Bloomberg defends threat response
New York, Washington disagree on subway alert
New York Mayor Michael Bloomberg speaks with a passenger as they ride the subway Thursday.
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NEW YORK (CNN) -- New York City Mayor Michael Bloomberg on Friday stood by his decision to increase security after information from the FBI revealed a "specific threat" against the city's subway system, despite intelligence officials saying the information was not credible.
"It is very different being an analyst in Washington looking at data as opposed to being here in New York where you have to take responsibility to protect people's lives," Bloomberg said. "We believe that there is some credibility to this and if I'm going to make a mistake, you can rest assured it is going to be on the side of being cautious."
At the same time, Bloomberg encouraged people to ride the subway, as he did coming into work Friday morning to show his confidence in the city's security.
Bloomberg made the statements shortly after police reopened parts of New York's busy Penn Station that had been closed at the height of morning rush hour when a suspicious substance was found near Amtrak's ticket counter.
The apparent hoax involved a soda bottle filled with a "Drano-like substance," according to New York Police Commissioner Ray Kelly.
The scare came a day after authorities warned of a possible terror threat against the city's subway system. (Related story)
'Specific but not credible'
An official from the Department of Homeland Security told CNN the agency had received intelligence regarding "a specific but not credible" threat to the subway system "in recent days."
The official said the intelligence community concluded the information was of "doubtful credibility."
Despite the credibility question, DHS spokesman Russ Knocke said the department supports Bloomberg's decision.
"He has to make the decisions he deems appropriate for his community, and we recognize that New York operates under a high level of security," Knocke said.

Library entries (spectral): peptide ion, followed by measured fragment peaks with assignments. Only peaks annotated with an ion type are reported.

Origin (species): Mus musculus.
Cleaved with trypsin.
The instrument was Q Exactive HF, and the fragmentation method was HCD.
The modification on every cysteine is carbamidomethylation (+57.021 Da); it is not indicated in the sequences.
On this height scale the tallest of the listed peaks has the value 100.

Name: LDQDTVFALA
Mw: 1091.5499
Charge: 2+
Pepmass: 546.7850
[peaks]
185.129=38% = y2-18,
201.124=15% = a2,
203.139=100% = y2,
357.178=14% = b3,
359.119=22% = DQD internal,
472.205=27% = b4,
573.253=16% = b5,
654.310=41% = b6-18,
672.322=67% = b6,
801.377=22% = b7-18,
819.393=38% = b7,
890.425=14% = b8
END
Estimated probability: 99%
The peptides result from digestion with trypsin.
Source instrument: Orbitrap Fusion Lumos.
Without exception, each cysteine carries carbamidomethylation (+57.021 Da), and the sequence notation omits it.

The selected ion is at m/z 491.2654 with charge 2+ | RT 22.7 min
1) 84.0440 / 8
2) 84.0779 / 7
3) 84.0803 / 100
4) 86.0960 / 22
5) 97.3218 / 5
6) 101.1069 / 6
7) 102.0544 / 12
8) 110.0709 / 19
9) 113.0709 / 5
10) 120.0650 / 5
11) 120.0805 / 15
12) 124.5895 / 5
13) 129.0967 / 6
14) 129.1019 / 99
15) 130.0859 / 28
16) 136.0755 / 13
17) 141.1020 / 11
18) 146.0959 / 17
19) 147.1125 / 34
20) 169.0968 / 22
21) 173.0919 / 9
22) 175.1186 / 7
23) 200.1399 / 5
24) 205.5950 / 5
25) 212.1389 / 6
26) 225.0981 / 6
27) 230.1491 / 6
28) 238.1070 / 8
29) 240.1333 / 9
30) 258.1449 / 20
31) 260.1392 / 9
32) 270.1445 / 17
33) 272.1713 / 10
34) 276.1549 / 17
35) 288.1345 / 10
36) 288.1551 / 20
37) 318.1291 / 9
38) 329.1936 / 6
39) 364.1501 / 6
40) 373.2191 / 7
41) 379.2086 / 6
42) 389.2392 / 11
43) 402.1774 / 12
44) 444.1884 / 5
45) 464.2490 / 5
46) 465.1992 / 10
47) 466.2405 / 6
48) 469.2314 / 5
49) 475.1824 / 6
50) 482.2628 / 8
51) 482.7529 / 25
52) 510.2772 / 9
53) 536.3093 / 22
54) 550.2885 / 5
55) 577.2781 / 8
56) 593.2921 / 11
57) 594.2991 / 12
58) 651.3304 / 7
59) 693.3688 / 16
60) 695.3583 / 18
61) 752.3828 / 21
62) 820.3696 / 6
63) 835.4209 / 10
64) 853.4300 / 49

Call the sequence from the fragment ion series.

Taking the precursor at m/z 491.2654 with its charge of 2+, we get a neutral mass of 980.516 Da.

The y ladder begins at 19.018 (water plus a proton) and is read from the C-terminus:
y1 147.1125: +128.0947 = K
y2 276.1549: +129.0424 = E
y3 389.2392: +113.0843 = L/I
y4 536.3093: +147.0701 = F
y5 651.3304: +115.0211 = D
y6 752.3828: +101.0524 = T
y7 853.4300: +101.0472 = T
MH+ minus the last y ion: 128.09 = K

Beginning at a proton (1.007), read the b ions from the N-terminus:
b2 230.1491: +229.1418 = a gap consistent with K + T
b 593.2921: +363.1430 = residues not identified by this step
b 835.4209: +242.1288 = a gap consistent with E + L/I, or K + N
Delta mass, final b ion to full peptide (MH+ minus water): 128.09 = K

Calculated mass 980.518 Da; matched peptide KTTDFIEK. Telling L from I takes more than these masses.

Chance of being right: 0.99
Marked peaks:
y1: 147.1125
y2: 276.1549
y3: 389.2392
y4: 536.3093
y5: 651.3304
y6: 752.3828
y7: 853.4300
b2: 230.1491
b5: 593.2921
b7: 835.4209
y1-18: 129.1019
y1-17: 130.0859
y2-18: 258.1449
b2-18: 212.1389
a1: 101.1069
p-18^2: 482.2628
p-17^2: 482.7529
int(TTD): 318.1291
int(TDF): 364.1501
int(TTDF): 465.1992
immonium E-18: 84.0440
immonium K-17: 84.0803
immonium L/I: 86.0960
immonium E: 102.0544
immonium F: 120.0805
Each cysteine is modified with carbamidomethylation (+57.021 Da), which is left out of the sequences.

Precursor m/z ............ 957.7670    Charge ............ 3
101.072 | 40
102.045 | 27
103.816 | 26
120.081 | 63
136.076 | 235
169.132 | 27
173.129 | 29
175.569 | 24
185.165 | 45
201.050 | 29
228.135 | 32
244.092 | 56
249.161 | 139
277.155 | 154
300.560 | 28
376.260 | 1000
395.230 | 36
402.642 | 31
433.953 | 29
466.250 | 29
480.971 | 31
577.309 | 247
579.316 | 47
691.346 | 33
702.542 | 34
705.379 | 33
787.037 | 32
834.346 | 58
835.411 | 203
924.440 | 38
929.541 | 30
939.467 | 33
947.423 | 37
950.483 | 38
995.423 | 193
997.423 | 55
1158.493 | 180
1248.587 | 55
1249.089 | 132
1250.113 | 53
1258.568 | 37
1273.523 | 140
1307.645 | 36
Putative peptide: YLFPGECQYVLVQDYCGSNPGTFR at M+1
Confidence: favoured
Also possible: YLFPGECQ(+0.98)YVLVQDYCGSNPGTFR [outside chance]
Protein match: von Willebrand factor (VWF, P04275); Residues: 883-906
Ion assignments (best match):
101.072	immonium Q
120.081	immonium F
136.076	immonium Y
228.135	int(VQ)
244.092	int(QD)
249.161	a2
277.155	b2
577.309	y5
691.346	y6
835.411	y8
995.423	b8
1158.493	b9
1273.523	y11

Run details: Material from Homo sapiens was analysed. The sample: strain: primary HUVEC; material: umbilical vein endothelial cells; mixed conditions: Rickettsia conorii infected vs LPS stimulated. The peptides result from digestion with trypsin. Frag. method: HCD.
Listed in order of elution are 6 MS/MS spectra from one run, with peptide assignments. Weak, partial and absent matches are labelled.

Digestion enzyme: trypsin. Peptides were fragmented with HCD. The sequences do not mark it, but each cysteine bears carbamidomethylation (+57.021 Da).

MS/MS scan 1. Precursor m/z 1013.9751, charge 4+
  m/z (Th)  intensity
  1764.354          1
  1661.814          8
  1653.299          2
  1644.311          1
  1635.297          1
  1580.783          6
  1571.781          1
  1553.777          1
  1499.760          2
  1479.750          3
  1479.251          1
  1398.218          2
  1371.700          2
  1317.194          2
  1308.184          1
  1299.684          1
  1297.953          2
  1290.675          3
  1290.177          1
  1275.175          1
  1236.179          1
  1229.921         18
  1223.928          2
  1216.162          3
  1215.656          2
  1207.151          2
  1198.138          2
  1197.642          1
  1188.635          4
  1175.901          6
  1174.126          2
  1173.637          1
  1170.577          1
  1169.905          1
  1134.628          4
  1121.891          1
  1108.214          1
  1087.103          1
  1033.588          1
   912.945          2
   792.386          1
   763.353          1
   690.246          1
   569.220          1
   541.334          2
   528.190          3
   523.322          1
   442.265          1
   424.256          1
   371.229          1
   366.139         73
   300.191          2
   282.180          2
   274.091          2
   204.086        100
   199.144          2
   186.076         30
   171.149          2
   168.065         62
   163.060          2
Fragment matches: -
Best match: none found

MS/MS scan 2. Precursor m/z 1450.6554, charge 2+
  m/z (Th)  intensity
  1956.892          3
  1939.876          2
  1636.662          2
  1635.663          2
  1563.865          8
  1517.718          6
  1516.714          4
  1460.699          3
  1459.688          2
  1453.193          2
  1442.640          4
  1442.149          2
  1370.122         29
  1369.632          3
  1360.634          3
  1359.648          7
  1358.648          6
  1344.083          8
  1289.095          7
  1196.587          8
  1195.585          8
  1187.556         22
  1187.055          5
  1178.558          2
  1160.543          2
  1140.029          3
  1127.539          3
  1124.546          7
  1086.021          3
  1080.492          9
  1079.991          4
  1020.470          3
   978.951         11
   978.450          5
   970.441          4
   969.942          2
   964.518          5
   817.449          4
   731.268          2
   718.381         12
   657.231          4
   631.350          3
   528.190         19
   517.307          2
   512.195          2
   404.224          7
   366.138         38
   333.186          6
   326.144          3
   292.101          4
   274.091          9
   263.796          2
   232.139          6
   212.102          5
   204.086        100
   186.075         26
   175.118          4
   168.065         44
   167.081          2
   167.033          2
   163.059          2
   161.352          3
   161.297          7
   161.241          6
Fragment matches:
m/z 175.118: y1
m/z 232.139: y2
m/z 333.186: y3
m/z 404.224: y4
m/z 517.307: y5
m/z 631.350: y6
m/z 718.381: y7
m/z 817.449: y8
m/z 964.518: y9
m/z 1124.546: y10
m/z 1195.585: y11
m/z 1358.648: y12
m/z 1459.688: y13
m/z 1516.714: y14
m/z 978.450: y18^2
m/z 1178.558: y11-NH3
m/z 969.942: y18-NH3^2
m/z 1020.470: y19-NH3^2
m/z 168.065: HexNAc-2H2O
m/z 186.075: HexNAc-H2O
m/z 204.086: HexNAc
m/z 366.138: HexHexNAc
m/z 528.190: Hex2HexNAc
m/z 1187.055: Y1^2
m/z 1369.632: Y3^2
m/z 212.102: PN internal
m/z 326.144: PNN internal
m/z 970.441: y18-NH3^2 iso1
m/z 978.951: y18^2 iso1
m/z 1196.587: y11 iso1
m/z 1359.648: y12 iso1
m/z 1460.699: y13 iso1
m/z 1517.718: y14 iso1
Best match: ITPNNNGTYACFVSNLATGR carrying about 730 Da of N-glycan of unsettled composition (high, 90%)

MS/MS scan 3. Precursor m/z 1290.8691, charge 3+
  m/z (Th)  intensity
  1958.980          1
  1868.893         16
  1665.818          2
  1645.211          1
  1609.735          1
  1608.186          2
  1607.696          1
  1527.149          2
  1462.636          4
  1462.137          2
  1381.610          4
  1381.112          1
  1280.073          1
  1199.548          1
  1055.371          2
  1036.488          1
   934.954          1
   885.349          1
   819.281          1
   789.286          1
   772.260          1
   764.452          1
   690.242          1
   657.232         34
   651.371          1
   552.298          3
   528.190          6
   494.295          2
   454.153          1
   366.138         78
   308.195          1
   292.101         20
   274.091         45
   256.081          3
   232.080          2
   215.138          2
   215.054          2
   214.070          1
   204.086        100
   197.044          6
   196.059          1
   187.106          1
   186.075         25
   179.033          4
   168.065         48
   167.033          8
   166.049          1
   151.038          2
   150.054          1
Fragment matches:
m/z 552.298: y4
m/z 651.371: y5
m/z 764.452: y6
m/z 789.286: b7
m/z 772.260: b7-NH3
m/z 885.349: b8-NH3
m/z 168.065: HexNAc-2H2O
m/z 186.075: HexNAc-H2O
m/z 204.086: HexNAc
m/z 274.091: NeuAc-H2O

Asked if he thought New York officials overreacted to the threat information Thursday, President Bush said Friday, "I think they took the information that we gave and made the judgments they thought were necessary."
Bush said, "The level of cooperation between the federal government and the local government is getting better and better, and part of that level of cooperation is the ability to pass information on. We did and they responded."
A Bush administration official said the threat to New York's subway system involved the use of explosives hidden in baby carriages, but added that he believes New York officials made the threat public, "out of an abundance of caution."
Bloomberg said the threat was "more specific as to target, timing," and "not the kind of thing that appears in the intelligence community every day."
Information from Iraq
Law enforcement sources told CNN the threat information was passed along after an individual in Iraq took a polygraph test and, although he failed some sections of the test, passed the section pertaining to the information about the New York threat.
That information led to a military operation in Iraq Wednesday night, which resulted in the arrests of three al Qaeda suspects in Musayyib, sources in Iraq told CNN Friday.
The law enforcement sources said the information garnered from the individual's lie detector test claimed plans were under way to attack mass transit in the New York metro area, and that a group of 15 to 20 people were in the United States to carry it out.
The sources said they could not corroborate the information, which, they confirmed, involved hiding explosives in baby carriages. The plan was not deemed viable, they said.
Bloomberg said no arrests have been made in New York in connection with the threat. He also said he couldn't characterize the threat as coming from any ethnic group.
"It originated from overseas, and we have to leave it at that," he said.
Police paying extra attention
Authorities said police will be paying extra attention to items brought on to subway trains, including strollers, luggage, briefcases and other containers. Kelly advised riders not to take such items on board, if possible.
The police chief said that although the threat could not be corroborated, it was sufficient for police to heighten security for the transit system, which carries about 4.5 million passengers on an average weekday.
New York has 26 subway routes and 490 stations, covering 660 miles of track. There are about 6,400 cars.
Spokesmen for New Jersey transit systems and Amtrak said they remained on a heightened state of alert, as they have been since early July.
Bloomberg said New York will remain on "orange" alert, the second-highest level, indicating a high risk of terror attack. New York has been on orange alert since the color-coded warning system was established after the September 11, 2001, terror attacks.
"We ask that the public remain vigilant. If you see something, say something," the mayor said.
CNN Producer Allison Gilbert, Assignment Editor Rob Frehse, Homeland Security Correspondent Jeanne Meserve, National Security Correspondent David Ensor, Correspondent Adaora Udoji and Justice Correspondent Kelli Arena contributed to this report.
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